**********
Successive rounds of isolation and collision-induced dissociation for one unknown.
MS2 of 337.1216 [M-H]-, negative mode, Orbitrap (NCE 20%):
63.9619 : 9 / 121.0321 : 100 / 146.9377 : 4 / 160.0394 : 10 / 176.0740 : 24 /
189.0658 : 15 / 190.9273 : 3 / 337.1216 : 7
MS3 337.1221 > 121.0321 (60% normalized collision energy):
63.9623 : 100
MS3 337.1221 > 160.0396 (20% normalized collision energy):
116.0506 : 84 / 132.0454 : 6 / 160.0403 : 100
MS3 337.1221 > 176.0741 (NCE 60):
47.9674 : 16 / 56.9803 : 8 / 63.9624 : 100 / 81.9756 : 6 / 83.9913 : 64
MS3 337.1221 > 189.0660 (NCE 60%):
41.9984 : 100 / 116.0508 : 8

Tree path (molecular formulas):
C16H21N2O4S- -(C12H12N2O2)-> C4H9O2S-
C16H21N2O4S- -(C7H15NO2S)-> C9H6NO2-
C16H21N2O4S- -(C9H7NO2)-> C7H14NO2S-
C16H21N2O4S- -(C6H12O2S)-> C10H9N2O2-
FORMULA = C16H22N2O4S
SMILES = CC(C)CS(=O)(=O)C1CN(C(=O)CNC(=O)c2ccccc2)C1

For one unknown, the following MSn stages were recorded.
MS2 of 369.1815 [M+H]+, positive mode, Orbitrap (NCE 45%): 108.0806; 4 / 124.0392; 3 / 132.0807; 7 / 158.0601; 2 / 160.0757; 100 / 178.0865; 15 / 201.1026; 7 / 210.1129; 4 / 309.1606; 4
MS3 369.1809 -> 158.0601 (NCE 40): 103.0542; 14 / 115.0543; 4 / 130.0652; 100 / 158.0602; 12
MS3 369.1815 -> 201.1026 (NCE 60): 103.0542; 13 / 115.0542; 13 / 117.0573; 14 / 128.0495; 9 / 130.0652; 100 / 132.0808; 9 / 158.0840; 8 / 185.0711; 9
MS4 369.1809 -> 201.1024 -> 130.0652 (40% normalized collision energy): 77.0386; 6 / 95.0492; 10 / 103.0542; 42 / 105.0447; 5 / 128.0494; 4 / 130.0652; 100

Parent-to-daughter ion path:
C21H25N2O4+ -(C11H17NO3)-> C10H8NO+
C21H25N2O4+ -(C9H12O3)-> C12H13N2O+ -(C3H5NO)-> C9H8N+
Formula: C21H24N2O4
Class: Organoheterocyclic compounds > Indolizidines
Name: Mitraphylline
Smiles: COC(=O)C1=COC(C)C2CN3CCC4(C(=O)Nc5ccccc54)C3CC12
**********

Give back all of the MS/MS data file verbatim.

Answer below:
Successive rounds of isolation and collision-induced dissociation for one unknown.
MS2 of 337.1216 [M-H]-, negative mode, Orbitrap (NCE 20%):
63.9619 : 9 / 121.0321 : 100 / 146.9377 : 4 / 160.0394 : 10 / 176.0740 : 24 /
189.0658 : 15 / 190.9273 : 3 / 337.1216 : 7
MS3 337.1221 > 121.0321 (60% normalized collision energy):
63.9623 : 100
MS3 337.1221 > 160.0396 (20% normalized collision energy):
116.0506 : 84 / 132.0454 : 6 / 160.0403 : 100
MS3 337.1221 > 176.0741 (NCE 60):
47.9674 : 16 / 56.9803 : 8 / 63.9624 : 100 / 81.9756 : 6 / 83.9913 : 64
MS3 337.1221 > 189.0660 (NCE 60%):
41.9984 : 100 / 116.0508 : 8

Tree path (molecular formulas):
C16H21N2O4S- -(C12H12N2O2)-> C4H9O2S-
C16H21N2O4S- -(C7H15NO2S)-> C9H6NO2-
C16H21N2O4S- -(C9H7NO2)-> C7H14NO2S-
C16H21N2O4S- -(C6H12O2S)-> C10H9N2O2-
FORMULA = C16H22N2O4S
SMILES = CC(C)CS(=O)(=O)C1CN(C(=O)CNC(=O)c2ccccc2)C1

For one unknown, the following MSn stages were recorded.
MS2 of 369.1815 [M+H]+, positive mode, Orbitrap (NCE 45%): 108.0806; 4 / 124.0392; 3 / 132.0807; 7 / 158.0601; 2 / 160.0757; 100 / 178.0865; 15 / 201.1026; 7 / 210.1129; 4 / 309.1606; 4
MS3 369.1809 -> 158.0601 (NCE 40): 103.0542; 14 / 115.0543; 4 / 130.0652; 100 / 158.0602; 12
MS3 369.1815 -> 201.1026 (NCE 60): 103.0542; 13 / 115.0542; 13 / 117.0573; 14 / 128.0495; 9 / 130.0652; 100 / 132.0808; 9 / 158.0840; 8 / 185.0711; 9
MS4 369.1809 -> 201.1024 -> 130.0652 (40% normalized collision energy): 77.0386; 6 / 95.0492; 10 / 103.0542; 42 / 105.0447; 5 / 128.0494; 4 / 130.0652; 100

Parent-to-daughter ion path:
C21H25N2O4+ -(C11H17NO3)-> C10H8NO+
C21H25N2O4+ -(C9H12O3)-> C12H13N2O+ -(C3H5NO)-> C9H8N+
Formula: C21H24N2O4
Class: Organoheterocyclic compounds > Indolizidines
Name: Mitraphylline
Smiles: COC(=O)C1=COC(C)C2CN3CCC4(C(=O)Nc5ccccc54)C3CC12